In August 2017, Progressive insurance conducted a study involving roughly 1,000 drivers over the 18 who were not Progressive customers. Generally speaking, most Pennsylvania residents and others believed that distracted driving was one of the biggest causes of accidents. Over 90 percent of respondents said that it should be illegal. However, more than one-third of those who responded said that they were confident in their ability to text while driving.

It is important to point out that there was a difference in opinion between older and younger drivers when it came to that assertion. Of those between the ages of 18-34 who responded to the survey, 62 percent said that they could safely text and drive. However, only 6 percent of respondents ages 55 and older shared that belief. The National Highway Traffic Safety Administration found that 3,477 people died and 391,000 were injured in crashes involving distracted drivers in 2015.

Creating house rules to increase stability for kids after divorce

When divorced parents have shared custody of their children, setting common house rules can often be difficult. However, agreeing on common house rules can make the transition easier for the kids. As such, it is imperative that parents in Pennsylvania attempt to work together to agree on what shared house rules they will have.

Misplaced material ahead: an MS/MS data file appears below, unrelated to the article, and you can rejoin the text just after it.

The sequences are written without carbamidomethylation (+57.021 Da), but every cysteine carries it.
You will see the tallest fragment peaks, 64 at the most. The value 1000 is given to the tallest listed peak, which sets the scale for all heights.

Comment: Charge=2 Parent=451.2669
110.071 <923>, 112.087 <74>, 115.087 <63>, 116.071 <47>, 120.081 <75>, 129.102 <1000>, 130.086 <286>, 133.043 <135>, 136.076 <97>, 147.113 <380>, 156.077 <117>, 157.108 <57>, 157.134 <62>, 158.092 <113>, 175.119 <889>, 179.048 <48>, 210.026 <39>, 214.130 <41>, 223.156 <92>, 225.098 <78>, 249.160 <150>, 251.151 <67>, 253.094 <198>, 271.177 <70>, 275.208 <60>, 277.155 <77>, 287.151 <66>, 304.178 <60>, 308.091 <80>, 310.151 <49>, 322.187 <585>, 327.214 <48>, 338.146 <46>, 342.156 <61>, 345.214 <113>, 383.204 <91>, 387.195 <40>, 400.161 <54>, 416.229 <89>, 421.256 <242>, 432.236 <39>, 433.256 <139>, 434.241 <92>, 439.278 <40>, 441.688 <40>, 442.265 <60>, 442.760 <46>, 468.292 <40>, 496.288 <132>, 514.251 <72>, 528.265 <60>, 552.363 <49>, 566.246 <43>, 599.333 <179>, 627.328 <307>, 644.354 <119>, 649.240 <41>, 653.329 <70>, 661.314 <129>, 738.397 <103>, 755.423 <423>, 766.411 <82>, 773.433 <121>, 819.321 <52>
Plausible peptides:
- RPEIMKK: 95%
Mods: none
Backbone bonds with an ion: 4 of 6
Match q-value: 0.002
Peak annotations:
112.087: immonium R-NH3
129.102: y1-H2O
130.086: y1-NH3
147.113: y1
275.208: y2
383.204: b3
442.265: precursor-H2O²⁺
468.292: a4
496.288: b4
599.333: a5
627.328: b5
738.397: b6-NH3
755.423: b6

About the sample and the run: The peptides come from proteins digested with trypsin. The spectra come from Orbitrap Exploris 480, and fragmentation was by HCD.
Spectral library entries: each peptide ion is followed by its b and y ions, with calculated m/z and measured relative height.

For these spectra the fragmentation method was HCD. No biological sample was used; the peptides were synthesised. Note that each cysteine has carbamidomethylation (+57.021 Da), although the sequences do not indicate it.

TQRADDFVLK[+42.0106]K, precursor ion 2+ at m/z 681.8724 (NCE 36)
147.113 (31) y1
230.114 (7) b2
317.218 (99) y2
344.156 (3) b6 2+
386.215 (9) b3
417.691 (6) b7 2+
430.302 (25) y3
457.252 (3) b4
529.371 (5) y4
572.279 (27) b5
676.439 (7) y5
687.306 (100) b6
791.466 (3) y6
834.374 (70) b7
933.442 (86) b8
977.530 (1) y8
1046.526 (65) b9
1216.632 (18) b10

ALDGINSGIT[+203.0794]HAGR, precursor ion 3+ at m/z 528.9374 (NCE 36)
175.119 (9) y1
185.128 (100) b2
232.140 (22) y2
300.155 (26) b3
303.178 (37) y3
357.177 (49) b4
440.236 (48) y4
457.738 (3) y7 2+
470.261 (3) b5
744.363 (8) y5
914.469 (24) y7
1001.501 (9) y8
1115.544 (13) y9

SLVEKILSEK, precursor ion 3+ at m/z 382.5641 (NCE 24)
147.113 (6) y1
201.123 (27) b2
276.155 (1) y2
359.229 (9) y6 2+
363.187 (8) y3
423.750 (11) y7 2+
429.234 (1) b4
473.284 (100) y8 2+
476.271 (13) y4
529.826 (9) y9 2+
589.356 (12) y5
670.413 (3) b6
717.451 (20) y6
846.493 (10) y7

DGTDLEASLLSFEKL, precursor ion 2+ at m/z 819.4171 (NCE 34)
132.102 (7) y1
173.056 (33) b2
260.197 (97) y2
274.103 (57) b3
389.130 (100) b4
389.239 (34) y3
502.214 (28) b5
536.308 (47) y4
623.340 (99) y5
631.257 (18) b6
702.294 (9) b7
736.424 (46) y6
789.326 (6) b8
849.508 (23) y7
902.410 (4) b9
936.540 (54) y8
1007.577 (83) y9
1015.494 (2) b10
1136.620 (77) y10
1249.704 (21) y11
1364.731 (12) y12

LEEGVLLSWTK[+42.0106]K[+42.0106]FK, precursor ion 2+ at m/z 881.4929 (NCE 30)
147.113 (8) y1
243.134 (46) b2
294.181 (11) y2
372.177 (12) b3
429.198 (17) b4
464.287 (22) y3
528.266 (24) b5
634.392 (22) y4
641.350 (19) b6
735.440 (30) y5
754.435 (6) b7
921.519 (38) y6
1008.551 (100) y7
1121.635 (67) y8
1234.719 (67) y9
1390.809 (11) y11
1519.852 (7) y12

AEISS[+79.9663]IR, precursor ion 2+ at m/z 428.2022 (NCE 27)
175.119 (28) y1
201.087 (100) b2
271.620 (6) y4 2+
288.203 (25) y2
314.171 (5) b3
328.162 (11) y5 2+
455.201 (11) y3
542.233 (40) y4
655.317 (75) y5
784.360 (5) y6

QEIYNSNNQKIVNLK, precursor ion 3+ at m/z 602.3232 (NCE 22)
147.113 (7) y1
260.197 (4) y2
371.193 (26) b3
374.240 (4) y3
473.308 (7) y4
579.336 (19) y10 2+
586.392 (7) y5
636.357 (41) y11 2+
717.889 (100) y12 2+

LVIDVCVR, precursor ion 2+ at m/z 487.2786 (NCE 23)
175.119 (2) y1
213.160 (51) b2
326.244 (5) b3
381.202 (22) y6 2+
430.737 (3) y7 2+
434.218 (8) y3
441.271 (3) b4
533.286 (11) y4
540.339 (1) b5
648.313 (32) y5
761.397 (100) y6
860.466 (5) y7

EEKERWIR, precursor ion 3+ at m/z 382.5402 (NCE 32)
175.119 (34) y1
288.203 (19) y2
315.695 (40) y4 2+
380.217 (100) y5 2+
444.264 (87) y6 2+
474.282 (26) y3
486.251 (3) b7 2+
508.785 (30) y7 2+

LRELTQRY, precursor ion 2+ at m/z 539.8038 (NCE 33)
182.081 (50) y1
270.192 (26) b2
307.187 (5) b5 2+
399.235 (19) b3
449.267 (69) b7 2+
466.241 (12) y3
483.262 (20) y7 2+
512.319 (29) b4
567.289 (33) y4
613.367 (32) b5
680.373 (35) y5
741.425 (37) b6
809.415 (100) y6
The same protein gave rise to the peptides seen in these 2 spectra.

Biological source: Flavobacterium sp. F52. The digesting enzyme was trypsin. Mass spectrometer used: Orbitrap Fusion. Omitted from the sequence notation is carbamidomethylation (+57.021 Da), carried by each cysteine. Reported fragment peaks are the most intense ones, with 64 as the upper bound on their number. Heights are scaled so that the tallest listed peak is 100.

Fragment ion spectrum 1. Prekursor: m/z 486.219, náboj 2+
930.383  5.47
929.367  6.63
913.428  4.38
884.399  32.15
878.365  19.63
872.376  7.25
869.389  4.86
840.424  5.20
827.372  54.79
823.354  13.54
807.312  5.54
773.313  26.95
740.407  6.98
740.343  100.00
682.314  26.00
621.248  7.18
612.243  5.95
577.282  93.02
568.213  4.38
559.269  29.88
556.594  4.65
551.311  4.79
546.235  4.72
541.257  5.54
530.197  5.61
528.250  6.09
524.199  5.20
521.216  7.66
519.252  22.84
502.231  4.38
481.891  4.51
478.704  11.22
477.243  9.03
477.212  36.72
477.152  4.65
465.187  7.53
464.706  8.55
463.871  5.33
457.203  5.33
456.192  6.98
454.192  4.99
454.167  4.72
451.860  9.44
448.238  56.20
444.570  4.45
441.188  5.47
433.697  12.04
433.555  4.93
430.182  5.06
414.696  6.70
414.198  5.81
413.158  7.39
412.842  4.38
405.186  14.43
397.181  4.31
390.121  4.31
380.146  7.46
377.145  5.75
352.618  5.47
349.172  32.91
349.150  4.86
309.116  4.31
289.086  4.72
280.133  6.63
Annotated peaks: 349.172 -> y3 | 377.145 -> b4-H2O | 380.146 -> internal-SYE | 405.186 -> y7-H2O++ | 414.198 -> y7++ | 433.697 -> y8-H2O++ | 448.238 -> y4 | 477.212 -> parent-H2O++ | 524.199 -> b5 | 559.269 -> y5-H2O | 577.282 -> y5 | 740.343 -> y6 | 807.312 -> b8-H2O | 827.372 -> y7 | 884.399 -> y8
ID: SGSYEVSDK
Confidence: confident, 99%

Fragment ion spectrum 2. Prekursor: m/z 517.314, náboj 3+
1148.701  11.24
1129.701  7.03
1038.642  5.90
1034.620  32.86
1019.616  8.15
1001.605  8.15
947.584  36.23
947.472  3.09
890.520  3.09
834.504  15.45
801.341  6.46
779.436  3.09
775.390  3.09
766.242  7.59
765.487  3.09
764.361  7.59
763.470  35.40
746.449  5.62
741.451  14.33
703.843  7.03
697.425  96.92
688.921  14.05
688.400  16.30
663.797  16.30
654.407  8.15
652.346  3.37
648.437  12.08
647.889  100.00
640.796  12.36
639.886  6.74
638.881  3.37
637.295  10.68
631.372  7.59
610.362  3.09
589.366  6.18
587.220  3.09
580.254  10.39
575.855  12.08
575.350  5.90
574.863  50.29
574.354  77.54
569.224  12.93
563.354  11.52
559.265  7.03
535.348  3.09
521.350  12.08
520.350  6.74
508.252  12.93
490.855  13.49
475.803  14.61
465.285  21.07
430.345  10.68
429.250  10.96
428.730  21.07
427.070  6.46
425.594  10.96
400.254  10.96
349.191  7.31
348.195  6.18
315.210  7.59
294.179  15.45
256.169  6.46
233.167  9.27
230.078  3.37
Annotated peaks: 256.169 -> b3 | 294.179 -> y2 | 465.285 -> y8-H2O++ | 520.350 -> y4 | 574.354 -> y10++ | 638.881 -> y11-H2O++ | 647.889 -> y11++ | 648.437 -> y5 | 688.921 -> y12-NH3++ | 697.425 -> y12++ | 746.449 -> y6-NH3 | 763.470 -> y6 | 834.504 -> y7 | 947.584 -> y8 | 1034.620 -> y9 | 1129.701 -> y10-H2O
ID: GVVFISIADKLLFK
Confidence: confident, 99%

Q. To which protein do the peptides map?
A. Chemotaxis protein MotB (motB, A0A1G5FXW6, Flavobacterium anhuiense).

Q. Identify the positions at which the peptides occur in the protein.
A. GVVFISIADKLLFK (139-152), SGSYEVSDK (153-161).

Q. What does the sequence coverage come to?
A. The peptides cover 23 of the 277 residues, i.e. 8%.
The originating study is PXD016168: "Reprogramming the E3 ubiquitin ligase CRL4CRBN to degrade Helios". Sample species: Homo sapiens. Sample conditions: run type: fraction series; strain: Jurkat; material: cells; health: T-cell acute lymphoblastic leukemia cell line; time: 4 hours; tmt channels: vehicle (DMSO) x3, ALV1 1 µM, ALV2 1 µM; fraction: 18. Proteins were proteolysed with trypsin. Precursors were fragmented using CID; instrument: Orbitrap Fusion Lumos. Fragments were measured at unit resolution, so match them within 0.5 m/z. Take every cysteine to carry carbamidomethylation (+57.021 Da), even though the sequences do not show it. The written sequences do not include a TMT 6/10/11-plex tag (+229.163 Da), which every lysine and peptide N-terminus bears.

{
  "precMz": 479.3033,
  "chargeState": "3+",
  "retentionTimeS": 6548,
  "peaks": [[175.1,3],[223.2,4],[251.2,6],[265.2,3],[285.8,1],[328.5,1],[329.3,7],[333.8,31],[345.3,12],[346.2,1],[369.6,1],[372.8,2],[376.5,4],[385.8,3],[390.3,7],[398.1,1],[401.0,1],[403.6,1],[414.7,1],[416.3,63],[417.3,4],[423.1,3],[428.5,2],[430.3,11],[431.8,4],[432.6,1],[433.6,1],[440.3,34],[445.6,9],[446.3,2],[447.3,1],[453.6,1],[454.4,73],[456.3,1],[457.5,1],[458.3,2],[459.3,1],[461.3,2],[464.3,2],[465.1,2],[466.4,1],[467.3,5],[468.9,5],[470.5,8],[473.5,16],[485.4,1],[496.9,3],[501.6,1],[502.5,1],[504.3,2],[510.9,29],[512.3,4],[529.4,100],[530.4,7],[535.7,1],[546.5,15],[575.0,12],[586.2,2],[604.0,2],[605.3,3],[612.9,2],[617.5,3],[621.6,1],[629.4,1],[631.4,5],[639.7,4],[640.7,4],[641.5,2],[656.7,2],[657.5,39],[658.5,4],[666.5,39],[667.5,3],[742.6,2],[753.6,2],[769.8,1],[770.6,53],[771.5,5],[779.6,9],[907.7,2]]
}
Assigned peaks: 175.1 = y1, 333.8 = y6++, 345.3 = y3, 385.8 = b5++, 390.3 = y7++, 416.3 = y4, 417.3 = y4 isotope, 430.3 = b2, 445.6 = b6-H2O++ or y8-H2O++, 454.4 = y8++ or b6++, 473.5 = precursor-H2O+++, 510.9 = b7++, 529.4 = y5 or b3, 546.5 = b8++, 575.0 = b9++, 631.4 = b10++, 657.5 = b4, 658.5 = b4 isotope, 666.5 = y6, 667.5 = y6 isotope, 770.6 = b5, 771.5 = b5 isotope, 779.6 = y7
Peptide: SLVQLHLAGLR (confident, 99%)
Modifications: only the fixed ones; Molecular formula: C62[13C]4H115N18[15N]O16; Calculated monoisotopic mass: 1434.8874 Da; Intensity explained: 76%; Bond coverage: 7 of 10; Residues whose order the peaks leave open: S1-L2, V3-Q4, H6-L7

One of the easiest ways to reach a parenting agreement regarding house rules is to have both parents sit down and talk it out. Parents should pick the rules that are most important to them while agreeing to compromise on other rules that they do not feel are as important. For example, if a parent is set on having a specific bedtime, the other parent may agree in order to maintain consistency. If the children are at least 6 years old, parents may wish to include them so that they feel that they have some control over their lives during this transition time.